Invariably, whenever someone mentions Back Forty Beer Company at the Sloss Docks in Birmingham the talk turns to food.
That’s because an award-winning chef with a fine-dining background helms this open kitchen (next to the open brewing production) and is turning out dishes that are delicious and inventive, seasonal and locally sourced and perhaps more than you’d expect.
I visited Back Forty Beer Company Birmingham recently for Alabama NewsCenter. You can read the entire story here.
Owner & CEO, Douglas Brown says the full restaurant here is one thing that sets Back Forty Beer Company Birmingham apart from other great breweries in the Magic City. That was part of the plan from the very beginning, and executive chef Russ Bodner has led the restaurant since before Back Forty Birmingham opened in the summer of 2018.
Bodner, a St. Louis native who studied at the French Culinary Institute in New York City, worked in the kitchen of the Michelin-starred, haute Greek restaurant Anthos with celebrity chef Michael Psilakis and restaurateur Donatella Arpaia. He was the sous chef with James Beard Award-winning chef Gerard Craft at Taste in St. Louis. He honed his unique blend of fine Southern comfort food and exciting global influences on Lake Martin at SpringHouse (with acclaimed chef and Hot and Hot Fish Club alum Rob McDaniel—a five-time James Beard “Best Chef: South” semi-finalist) and then at Kowaliga as executive chef.
“Our goal here,” Bodner says, “is to provide not just regular brewery fare but to have a restaurant that brews beer or a brewery that has a restaurant.”
Either way you look at it, it’s working.
Chef Bodner has created an impressive yet casual farm-to-table menu that is way more than just pub food. Most everything here is made from scratch—the pickles, the mustards, the sausages and sauces. Bodner relies upon local growers like BDA Farm near Tuscaloosa or Ireland Farm for his seasonal produce. He visits the farmers markets for smaller, specific quantities of things, and he turns to locally owned Evans for most of his meats and Gulf-fresh seafood.
So you’ll find a beet salad that’s colorful with mustard greens and radishes or local butternut squash soup topped with pickled golden raisins and homemade crème fraiche. Pan-seared jumbo scallops might come with caramelized bok choy, local sweet peppers, carrots, shiitake mushrooms and radishes in a homemade dashi broth. The Niman Ranch pork porterhouse is paired with sweet potato hash, Benton’s ham, peppers and onions. Pastas are homemade, and chef Bodner is excited about the Asian noodle bowls and ramens guests can enjoy during the cooler months.
It’s comfort food, Bodner says, “but done in a really nicely presented way and using the best ingredients that we can.”
That approach gets you wings that are confit-cooked and perfectly spiced whether you choose the mild Naked Pig sauce or Puck’s smoky-sweet heat.
Beautiful, thin-crust pizzas are popular and range from a simple margherita with San Marzano tomato sauce, fresh mozzarella and basil to a bright, flavor bomb of a pie topped with pancetta and broccolini, mozzarella, garlic, fennel pollen, Calabrian chilies, chili crunch and preserved lemon.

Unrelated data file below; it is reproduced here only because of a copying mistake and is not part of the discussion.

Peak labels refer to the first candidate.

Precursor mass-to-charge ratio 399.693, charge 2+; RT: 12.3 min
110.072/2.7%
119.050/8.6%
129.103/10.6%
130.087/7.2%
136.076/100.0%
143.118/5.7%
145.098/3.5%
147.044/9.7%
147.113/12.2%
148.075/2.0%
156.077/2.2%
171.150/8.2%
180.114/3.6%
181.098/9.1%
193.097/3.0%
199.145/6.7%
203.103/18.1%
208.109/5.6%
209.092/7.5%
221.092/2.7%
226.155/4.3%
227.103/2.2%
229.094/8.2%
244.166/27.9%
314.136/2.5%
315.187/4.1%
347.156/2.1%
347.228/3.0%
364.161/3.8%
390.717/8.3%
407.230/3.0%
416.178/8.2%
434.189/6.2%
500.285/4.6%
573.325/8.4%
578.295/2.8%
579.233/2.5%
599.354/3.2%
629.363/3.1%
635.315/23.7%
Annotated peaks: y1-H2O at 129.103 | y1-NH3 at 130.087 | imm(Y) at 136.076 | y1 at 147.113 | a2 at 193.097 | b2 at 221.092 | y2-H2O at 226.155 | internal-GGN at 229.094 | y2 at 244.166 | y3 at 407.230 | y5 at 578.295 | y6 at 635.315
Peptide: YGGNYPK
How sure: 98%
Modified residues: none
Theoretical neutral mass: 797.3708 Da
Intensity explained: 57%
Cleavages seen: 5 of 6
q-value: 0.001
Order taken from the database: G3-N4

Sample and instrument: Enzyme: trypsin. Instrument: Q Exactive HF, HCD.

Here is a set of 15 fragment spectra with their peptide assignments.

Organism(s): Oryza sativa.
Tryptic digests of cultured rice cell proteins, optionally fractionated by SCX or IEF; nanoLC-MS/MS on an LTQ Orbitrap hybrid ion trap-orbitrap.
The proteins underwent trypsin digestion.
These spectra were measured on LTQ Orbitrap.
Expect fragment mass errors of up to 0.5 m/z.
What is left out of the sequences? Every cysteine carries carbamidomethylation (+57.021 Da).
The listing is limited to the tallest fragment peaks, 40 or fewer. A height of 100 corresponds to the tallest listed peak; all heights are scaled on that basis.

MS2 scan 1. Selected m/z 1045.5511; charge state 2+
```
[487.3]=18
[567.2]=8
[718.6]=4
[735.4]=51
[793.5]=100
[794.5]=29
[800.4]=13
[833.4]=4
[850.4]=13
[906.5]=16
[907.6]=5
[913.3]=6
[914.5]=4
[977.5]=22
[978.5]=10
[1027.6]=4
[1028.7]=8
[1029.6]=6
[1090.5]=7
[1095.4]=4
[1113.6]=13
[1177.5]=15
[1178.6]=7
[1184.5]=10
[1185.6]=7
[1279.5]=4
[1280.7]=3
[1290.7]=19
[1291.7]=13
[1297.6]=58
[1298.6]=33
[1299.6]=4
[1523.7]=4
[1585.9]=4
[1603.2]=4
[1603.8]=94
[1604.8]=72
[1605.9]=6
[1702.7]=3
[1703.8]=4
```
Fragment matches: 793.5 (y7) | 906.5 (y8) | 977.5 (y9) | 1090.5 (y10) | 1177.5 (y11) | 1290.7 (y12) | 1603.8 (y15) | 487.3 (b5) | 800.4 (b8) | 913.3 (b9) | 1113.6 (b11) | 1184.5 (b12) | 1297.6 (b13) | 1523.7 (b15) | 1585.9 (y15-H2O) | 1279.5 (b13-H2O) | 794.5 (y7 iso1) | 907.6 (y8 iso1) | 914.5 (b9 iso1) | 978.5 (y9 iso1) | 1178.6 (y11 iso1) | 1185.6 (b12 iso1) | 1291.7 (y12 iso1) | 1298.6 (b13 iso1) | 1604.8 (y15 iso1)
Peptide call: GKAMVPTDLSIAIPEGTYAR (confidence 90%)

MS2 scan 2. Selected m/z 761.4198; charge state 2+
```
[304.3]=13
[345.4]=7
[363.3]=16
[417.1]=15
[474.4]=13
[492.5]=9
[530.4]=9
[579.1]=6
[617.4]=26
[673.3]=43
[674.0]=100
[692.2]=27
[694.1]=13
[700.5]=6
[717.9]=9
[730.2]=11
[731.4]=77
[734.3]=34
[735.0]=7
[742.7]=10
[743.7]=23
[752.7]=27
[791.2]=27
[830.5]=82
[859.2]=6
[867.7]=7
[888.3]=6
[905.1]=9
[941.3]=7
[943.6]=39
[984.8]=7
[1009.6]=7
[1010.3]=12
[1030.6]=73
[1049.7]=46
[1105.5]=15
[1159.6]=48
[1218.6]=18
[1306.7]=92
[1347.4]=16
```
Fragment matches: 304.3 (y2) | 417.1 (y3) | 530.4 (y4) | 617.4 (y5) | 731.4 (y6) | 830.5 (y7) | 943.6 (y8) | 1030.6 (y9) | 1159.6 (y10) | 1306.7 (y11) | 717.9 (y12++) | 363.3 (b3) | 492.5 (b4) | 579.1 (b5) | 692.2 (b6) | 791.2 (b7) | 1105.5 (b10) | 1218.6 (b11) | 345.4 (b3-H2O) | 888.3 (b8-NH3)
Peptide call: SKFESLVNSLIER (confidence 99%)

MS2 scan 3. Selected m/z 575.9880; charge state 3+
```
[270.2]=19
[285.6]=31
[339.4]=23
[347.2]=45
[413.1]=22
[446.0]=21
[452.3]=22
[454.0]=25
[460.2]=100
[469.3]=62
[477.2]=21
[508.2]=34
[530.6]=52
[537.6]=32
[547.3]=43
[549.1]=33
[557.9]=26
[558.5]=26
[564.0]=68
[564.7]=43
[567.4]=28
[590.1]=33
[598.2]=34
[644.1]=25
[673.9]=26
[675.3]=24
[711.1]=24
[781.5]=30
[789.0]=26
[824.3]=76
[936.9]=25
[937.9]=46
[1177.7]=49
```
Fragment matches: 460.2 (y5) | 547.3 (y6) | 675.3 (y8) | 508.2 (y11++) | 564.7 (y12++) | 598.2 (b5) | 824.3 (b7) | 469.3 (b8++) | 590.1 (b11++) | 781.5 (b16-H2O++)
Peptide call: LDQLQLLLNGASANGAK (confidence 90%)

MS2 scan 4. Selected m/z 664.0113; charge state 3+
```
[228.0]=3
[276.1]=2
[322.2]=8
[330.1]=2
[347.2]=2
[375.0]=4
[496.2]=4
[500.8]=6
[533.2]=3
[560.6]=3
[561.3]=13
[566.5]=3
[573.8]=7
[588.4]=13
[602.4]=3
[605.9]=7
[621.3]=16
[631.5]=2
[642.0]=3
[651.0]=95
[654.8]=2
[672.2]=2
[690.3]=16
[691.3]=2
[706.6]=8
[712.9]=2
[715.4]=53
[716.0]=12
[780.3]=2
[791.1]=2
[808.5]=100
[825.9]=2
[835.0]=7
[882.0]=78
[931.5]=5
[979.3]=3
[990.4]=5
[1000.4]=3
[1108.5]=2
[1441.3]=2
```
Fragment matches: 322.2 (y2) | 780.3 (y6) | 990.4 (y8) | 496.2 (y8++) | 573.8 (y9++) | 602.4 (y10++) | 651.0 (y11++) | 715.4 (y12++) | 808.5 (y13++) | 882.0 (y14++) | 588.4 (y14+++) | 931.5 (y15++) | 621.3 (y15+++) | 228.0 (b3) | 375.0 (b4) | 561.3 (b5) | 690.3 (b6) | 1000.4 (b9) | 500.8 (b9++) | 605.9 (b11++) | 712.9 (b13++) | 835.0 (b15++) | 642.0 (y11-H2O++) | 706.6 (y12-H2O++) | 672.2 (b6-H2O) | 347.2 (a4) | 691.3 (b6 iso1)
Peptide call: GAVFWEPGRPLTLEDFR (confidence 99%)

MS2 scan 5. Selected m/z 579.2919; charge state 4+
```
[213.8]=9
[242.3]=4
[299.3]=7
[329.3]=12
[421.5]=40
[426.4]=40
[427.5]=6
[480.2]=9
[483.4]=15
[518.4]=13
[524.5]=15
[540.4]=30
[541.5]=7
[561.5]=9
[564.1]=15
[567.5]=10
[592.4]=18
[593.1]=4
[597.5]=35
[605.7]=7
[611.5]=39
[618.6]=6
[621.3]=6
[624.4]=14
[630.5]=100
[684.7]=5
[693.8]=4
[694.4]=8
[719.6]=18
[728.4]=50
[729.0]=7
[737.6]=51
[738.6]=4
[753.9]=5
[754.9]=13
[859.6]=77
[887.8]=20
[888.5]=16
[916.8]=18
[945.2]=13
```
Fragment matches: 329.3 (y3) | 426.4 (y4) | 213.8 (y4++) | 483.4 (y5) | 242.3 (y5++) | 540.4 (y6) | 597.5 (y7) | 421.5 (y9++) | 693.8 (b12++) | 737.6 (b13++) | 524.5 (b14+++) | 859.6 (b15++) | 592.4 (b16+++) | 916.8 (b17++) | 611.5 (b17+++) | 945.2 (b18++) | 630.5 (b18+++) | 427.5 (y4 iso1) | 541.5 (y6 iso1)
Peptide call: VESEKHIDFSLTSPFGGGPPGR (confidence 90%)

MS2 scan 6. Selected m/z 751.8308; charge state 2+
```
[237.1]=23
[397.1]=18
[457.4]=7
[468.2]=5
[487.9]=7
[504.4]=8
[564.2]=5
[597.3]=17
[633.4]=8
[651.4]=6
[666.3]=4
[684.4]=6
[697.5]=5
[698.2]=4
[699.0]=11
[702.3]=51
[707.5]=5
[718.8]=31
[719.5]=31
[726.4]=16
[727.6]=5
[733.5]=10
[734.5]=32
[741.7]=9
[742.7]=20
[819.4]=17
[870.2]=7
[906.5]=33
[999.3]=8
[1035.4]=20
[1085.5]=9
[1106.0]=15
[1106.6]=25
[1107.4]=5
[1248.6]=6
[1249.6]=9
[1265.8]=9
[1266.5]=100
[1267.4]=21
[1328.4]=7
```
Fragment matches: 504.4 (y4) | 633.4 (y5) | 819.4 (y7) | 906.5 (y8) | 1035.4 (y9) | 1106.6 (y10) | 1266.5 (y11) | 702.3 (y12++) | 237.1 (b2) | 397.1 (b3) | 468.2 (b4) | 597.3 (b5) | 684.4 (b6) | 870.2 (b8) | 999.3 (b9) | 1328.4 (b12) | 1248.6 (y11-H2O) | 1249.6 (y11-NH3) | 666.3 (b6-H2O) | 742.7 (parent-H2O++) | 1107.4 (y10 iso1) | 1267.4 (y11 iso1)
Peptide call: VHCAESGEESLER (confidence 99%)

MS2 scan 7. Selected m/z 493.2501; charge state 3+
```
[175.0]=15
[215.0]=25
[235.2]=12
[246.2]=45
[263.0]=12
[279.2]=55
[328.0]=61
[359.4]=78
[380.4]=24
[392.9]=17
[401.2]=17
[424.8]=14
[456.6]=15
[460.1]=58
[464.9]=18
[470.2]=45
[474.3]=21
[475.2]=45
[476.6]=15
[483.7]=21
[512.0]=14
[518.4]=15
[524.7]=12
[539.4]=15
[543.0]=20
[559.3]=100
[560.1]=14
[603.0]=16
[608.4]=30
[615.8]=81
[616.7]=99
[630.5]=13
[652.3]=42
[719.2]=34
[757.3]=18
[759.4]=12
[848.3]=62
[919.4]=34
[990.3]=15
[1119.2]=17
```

The Burger Throw Down-winning Back Forty cheeseburger is the most popular item on the menu with two patties, American cheese, homemade aioli, house-made pickles and onions sliced so thinly they cook on the burger. They’ve sold some 50,000 so far. It comes with some of the best fries in this city and more of that homemade aioli for dipping.
Then there are beer dinners on Mondays—usually five or six courses all paired with a beer. “It’s a pretty big hit,” Bodner says. “Sometimes we have beers that aren’t necessarily on the menu, that we have smaller quantities of, that we can pour.”
Master brewer Tosh Brown, who trained with Back Forty Gadsden’s master brewers, is responsible for those. He freshly brews popular core, year-round Back Forty beers like Naked Pig, Truck Stop Honey, Freckle Belly and Paw Paw’s Peach Wheat Ale, but he also brews a steady stream of new, experimental beers you’ll only find here. Beers like Hop Tosh West Coast IPA, Unbridled Passion Wheat and “Hike Out” Hefe.
“We focus on hyper localization in all aspects of what we do,” Douglas Brown says. That means offering beer and food that you cannot get anywhere else. And these offerings are always changing.
Douglas Brown credits his staff for the brewery’s success—from Diane DeBord who manages the tap room to Tosh Brown who makes the beers that flow there to Bodner and his kitchen staff to the friendly servers who deliver the foods.
“We’d like for people to walk away from here with this feeling that they were welcomed from the beginning, they were treated well, and they got served great food and great beer,” Brown says.“We ask our employees to ‘act like an owner, experience like a customer, create like an artist, and also take care of our environment and our community.’”
Douglas Brown intentionally set out to create the kind of interesting and inclusive atmosphere he saw in brew houses in Europe. He wanted something that was family friendly.
“I’m most proud of what you see here on a Saturday,” he says, “with just hundreds of people coming through here. … from toddlers up to great-grandparents. Of course, it’s always nice if they’re enjoying the food and the beer; we’re always happy for that. But I’m just happy to see the people here enjoying themselves.”